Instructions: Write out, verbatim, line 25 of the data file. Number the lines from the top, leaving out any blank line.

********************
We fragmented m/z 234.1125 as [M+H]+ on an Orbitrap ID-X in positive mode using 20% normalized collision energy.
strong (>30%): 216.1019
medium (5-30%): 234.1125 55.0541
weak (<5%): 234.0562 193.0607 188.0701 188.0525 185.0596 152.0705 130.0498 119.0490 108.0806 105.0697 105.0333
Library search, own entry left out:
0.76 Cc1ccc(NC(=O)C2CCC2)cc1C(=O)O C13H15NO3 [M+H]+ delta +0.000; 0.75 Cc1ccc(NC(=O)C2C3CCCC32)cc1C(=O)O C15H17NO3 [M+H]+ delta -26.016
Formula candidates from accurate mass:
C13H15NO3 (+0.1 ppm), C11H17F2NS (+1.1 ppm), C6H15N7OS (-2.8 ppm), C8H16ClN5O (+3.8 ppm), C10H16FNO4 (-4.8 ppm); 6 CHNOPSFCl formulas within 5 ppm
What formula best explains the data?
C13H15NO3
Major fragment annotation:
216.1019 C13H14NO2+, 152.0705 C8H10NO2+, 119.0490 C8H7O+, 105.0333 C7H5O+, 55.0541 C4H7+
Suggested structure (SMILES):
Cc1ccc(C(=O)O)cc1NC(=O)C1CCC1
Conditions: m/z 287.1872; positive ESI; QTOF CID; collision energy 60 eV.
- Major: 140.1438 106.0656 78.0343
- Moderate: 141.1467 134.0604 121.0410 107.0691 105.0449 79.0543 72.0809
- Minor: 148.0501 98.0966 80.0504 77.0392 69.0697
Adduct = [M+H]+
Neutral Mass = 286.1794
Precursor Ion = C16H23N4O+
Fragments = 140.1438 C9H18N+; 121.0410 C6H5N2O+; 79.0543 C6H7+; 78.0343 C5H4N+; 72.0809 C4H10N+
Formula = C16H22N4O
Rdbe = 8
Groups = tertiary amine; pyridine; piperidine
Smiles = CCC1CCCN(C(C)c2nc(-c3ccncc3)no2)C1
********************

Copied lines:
Groups = tertiary amine; pyridine; piperidine